Tuesday, 19 May 2015

down by the river

Find myself beside a stream of empty thought,
Like a leaf that's fallen to the ground,
And carried by the flow of water to my dreams
Woken only by your sound.

It's that time of year again - it seems to come round quicker and quicker. Still, this is the last time I'll be juggling a regular job and exam marking. Yes, it's the annual trip to London for the AS Film Studies exam marking conference.

As I am now only working part time and the conference was on Saturday, I took myself off to London on Friday to have a day out. As the hotel was in Hammersmith this year I thought perhaps a wander along the river up to Chiswick and the Fuller's Brewery would be a good idea. Unfortunately I couldn't organise a piss-up in the brewery for myself as they were full. Still, a wander along part of the Thames Walk seemed like a pleasant distraction on a nice sunny day.

And indeed it was. I fairly quickly came across The Dove, quite a famous pub that sits next door to a house William Morris once lived in. I wonder if it's still got the same wallpaper? Anyway, it seemed like a good place to pop into for a pint and a bite to eat. At £4.04 a pint practically next to the actual brewery I was a bit taken aback. It's still only (!) £3.55 in my local and that's the priciest place around here. London prices outside of the West End seem quite high. The West End tends to be a bit cheaper I guess as there's so much competition. Market forces and all that.

I wandered along and took a look around the area as I've never spent much time around there before. I did see the pre-Clash Joe Strummer band the 101'ers* back in the mid-1970s and Dire Straits in 1979. Oh yes, my Best Man took me to see John Martyn there the night before my wedding too. But these were all fleeting visits to a concert hall. We certainly didn't go wandering around the neighbourhood to take in the ambience.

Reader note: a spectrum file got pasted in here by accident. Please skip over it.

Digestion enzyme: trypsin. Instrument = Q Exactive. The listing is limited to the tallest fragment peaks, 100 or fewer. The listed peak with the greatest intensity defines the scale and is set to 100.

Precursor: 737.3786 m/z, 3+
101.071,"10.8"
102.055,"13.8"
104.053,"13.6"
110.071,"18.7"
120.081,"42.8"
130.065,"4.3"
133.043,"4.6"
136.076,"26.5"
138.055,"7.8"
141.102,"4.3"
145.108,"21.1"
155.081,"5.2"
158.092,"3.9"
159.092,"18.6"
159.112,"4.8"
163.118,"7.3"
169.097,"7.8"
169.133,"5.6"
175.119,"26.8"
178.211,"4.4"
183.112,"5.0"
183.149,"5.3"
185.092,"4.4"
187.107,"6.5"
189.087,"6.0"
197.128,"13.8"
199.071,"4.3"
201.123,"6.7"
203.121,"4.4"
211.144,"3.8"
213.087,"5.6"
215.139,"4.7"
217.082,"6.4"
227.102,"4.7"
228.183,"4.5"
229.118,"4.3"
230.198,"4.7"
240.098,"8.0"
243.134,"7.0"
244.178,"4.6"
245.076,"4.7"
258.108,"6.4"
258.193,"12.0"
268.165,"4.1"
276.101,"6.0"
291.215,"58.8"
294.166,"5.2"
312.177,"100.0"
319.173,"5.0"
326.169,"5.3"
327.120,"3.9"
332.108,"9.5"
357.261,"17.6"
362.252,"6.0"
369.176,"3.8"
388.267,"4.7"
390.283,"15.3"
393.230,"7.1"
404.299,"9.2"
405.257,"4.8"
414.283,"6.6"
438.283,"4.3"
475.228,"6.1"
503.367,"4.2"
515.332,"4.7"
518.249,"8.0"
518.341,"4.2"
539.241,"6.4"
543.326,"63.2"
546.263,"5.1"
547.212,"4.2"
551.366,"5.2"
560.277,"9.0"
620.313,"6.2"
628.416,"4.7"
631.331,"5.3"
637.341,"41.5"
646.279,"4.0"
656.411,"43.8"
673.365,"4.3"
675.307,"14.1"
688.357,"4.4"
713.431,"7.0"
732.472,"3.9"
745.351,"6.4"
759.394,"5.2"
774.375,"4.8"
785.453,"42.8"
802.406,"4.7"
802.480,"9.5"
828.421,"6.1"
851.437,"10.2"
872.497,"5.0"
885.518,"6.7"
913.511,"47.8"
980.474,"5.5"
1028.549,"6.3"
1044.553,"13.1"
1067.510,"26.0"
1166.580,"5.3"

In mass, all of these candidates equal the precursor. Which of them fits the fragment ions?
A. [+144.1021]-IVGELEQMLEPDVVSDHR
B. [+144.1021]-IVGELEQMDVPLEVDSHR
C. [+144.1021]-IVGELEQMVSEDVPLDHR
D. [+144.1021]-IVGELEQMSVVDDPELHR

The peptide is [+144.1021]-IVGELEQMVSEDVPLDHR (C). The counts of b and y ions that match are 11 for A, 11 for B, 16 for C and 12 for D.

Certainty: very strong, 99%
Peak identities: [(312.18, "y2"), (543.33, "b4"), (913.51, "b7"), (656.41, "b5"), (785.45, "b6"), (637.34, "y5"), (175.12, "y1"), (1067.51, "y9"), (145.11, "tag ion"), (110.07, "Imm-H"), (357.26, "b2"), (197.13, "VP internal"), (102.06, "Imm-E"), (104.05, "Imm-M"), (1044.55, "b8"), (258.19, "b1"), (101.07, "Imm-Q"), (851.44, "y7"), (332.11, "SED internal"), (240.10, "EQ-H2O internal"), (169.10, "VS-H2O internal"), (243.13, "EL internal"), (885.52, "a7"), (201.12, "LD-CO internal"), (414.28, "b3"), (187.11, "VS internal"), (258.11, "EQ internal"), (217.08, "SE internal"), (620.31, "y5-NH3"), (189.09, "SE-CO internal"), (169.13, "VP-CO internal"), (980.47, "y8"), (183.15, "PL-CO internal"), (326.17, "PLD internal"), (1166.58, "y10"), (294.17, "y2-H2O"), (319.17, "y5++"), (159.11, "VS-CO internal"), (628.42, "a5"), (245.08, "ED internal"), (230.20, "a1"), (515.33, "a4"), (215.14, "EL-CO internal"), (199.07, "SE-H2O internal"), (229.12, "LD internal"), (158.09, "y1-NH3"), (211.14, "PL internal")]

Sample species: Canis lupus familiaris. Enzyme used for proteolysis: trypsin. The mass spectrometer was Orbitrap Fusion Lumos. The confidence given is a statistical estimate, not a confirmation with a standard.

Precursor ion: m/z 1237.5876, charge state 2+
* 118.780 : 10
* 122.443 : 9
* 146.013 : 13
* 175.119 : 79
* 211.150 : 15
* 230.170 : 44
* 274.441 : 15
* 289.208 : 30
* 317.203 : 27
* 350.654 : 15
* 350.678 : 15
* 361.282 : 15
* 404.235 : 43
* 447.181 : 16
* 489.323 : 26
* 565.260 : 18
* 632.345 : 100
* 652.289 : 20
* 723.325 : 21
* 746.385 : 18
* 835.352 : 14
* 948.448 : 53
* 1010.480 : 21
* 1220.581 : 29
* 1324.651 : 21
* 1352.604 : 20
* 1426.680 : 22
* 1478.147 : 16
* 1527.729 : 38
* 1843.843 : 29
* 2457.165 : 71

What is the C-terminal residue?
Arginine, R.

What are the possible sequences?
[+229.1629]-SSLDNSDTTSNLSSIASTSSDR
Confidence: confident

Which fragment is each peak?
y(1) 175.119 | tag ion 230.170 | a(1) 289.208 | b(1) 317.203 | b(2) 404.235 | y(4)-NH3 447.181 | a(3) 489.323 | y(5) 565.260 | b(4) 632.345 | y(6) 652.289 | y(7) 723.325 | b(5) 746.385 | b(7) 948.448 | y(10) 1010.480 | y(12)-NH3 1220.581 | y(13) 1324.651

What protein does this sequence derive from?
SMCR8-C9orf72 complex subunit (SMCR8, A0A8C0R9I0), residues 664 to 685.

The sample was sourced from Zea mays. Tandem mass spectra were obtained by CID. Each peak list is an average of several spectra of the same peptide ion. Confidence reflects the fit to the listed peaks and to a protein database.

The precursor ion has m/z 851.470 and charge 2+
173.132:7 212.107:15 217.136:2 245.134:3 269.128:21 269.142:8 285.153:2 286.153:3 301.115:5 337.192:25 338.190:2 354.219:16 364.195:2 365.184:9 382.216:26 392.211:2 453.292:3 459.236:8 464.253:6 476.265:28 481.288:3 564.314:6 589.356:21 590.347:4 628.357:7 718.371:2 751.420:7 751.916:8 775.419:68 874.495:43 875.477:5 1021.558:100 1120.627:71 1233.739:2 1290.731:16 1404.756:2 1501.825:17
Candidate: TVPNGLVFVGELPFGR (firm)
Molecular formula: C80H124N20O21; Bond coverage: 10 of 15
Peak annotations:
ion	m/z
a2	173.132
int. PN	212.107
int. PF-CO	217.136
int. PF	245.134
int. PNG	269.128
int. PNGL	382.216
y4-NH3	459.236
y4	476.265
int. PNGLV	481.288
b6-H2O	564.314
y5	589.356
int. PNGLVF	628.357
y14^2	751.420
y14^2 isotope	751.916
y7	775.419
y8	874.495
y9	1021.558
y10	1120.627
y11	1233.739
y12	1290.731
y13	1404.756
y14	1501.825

A parakeet, honest!
The riverside walk was a very pleasant experience. Three green parakeets were noisily chasing each other around the trees whilst a couple of cormorants stood on a platform in the centre of the river with their wings akimbo, drying them off. Walking by water is pretty soothing and it gives me time to think. Perhaps that's why I live next to the sea. A warm sun, the sound of bird life and solitude, even whilst in the heart of the city, gave me some time to reflect and think about how life has lead up to this moment. The parakeets were bloody noisy though.

A little later outside a very busy pub, a heron was happily allowing pigeons and gulls to wander around checking him out whilst he lazily thought about whether it was dinner time or not. He was only a few feet away from a lot of people but seemed quite happy. That's probably the closest I've ever been to one in the wild since one flew directly overhead once near the River Ivel when I used to live in Bedfordshire near Jordan's Mill.

A trip to the Fuller's Brewery shop secured a few cans of London Pride at a much more decent price of £1.97 to take back to my Executive suite at the Novotel. They even supplied mini Bose speakers for my entertainment. Things are looking up. After a rest and a few beers I went down to dinner thinking I'd go to the cinema to finish the evening's entertainment off. But after meeting a few old colleagues that was a non-starter as more and more bottles of wine turned up like on some sort of psychic conveyor belt.